|Also knows as
|The Oval; The AMP Oval; The Foster's Oval; The Brit Oval; The Kia Oval
|Pavilion End, Vauxhall End
|Current Local Time
|10:15, Tue Mar 05, 2024
More pertinently, this is the historic venue where the legend of the Ashes was born a couple of years after the inaugural Test, in August 1882. England, chasing only 85 to win, slumped from 51 for 2 to 78 all out. The next morning The Sporting Times published its famous mock obituary and the legend was born.
The Oval has witnessed many historic matches. England's dramatic one-wicket win in 1902 inspired by Gilbert Jessop's sensational hundred; Australia's 701 in 1930 as Don Bradman (244) and Bill Ponsford (266) put on 451 for the second wicket; England's 903 for 7 as they beat Australia by an innings and 579 runs in 1938; Bradman's farewell duck in 1948; Denis Compton scoring the boundary which meant England regained the Ashes in 1953; Michael Holding's 14 wickets on a featherbed in 1976; Devon Malcolm's 9 for 57 against South Africa in 1994.
Owned by the Duchy of Cornwall (who is the Prince of Wales, hence his feathers have appeared on Surrey's badge since 1915), The Oval came about in the 1790s when an oval road was laid round what was then a cabbage patch. When a subsequent market garden failed, the land was opened as a cricket ground in 1845 after 10,000 turfs were brought in from Tooting Common. It has been Surrey headquarters ever since, even though it has been well outside the county boundary for many years.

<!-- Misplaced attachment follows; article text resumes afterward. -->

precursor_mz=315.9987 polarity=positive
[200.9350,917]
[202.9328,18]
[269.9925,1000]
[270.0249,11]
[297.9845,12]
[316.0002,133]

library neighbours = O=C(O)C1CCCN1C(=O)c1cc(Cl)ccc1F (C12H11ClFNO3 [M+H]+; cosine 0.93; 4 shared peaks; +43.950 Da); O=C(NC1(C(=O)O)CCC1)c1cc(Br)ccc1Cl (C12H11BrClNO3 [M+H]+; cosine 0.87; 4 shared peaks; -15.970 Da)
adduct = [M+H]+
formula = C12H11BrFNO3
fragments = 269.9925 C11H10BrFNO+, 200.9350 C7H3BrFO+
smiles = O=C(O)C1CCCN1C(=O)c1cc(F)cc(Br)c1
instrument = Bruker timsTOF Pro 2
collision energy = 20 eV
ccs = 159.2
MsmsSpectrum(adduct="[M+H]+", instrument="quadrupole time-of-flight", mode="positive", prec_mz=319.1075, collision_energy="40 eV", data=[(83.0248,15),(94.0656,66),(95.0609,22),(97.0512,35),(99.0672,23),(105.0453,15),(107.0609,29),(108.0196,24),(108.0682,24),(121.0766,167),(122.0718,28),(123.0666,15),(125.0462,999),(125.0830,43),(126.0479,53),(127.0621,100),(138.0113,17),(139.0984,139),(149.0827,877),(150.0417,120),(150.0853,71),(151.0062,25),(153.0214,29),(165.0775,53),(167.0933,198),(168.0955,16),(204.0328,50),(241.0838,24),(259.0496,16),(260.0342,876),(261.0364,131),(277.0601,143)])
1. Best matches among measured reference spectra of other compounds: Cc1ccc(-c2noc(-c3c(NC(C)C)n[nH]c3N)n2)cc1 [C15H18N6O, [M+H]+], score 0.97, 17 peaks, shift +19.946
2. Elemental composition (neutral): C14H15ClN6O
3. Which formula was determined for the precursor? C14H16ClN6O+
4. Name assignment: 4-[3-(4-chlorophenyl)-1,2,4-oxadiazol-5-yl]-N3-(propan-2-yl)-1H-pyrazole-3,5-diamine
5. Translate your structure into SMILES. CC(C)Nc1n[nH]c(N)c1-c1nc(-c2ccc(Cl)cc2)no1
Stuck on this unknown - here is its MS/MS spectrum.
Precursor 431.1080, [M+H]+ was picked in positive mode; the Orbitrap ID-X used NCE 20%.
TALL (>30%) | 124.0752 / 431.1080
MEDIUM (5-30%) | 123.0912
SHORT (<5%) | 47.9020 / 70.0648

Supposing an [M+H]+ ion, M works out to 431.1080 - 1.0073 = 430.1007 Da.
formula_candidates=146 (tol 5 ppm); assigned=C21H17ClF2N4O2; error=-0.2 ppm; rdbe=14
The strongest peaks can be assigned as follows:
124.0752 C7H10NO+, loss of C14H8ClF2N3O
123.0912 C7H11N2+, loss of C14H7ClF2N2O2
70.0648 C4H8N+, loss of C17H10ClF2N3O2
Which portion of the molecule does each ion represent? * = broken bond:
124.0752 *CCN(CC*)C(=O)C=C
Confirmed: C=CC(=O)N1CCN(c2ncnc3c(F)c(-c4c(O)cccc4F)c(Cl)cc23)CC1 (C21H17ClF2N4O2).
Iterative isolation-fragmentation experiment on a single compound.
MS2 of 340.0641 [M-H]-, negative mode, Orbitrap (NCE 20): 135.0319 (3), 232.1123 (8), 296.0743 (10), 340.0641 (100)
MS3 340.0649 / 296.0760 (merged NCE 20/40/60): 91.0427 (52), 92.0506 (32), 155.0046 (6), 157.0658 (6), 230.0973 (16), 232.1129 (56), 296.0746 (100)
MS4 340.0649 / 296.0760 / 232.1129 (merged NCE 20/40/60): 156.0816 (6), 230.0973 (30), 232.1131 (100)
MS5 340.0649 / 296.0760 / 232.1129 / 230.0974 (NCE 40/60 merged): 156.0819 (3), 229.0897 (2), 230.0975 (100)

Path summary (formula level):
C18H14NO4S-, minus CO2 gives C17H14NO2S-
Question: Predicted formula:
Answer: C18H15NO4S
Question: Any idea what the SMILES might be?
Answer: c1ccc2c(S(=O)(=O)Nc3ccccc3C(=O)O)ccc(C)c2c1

It has hosted many other important sporting occasions and can claim to be the most important general sports ground in the world. It staged the first FA Cup final in 1872 (won by Wanderers in front of 2000 spectators) and the following year the first England international (against Scotland). It was the home of the FA Cup final between 1874 and 1892. In 1876 it staged to the first England v Wales and England v Scotland rugby internationals, and in 1877 to rugby's Varsity match. In addition, it has witnessed rock concerts (The Who and The Faces in 1971), ice skating and the now traditional end-of-season Aussie Rules match. It was also a temporary home to prisoners in transit during the Second World War.
The ground itself is dominated by the gasometers on the east side. Until fairly recently the pavilion, built in 1890, and the Vauxhall stand were the only structures of any significance, with banks of open and fairly uncomfortable seating making up the rest of the spectator facilities. More recent developments, culminating in a £25 million development which started in 2004. It was much needed as the venue had suffered from underinvestment and had a feeling of decay about it.
- Travel Tube - Oval station (Northern line) is 200 yards from the ground Train - Vauxhall station (on all major routes to and from Waterloo) is about 800 yards away Car - Parking is limited (generally to four-hour meters) and expensive near the ground and in surrounding streets. Some local schools open their car parks but these are also not cheap Map here (this will link to streetmap.co.uk page) Hotels Click here